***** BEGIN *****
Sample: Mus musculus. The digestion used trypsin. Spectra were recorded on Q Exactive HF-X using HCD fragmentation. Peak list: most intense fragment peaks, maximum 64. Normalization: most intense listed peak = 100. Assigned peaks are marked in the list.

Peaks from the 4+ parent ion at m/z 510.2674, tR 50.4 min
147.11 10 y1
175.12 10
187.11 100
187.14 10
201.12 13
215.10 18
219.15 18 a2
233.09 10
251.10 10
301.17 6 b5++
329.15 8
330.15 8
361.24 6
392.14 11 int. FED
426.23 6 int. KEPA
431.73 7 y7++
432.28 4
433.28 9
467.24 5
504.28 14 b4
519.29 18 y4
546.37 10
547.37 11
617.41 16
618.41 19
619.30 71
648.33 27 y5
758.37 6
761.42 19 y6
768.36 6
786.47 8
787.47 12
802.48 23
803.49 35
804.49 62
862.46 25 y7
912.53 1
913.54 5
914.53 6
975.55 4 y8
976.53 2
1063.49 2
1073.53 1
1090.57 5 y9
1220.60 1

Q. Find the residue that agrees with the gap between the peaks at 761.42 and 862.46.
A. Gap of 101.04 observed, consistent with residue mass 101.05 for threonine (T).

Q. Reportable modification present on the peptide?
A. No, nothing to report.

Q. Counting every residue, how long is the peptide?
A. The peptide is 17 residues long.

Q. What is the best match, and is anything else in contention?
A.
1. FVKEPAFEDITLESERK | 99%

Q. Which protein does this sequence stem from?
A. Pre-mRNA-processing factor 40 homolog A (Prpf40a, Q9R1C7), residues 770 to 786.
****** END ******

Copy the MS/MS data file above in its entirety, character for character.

Sample: Mus musculus. The digestion used trypsin. Spectra were recorded on Q Exactive HF-X using HCD fragmentation. Peak list: most intense fragment peaks, maximum 64. Normalization: most intense listed peak = 100. Assigned peaks are marked in the list.

Peaks from the 4+ parent ion at m/z 510.2674, tR 50.4 min
147.11 10 y1
175.12 10
187.11 100
187.14 10
201.12 13
215.10 18
219.15 18 a2
233.09 10
251.10 10
301.17 6 b5++
329.15 8
330.15 8
361.24 6
392.14 11 int. FED
426.23 6 int. KEPA
431.73 7 y7++
432.28 4
433.28 9
467.24 5
504.28 14 b4
519.29 18 y4
546.37 10
547.37 11
617.41 16
618.41 19
619.30 71
648.33 27 y5
758.37 6
761.42 19 y6
768.36 6
786.47 8
787.47 12
802.48 23
803.49 35
804.49 62
862.46 25 y7
912.53 1
913.54 5
914.53 6
975.55 4 y8
976.53 2
1063.49 2
1073.53 1
1090.57 5 y9
1220.60 1

Q. Find the residue that agrees with the gap between the peaks at 761.42 and 862.46.
A. Gap of 101.04 observed, consistent with residue mass 101.05 for threonine (T).

Q. Reportable modification present on the peptide?
A. No, nothing to report.

Q. Counting every residue, how long is the peptide?
A. The peptide is 17 residues long.

Q. What is the best match, and is anything else in contention?
A.
1. FVKEPAFEDITLESERK | 99%

Q. Which protein does this sequence stem from?
A. Pre-mRNA-processing factor 40 homolog A (Prpf40a, Q9R1C7), residues 770 to 786.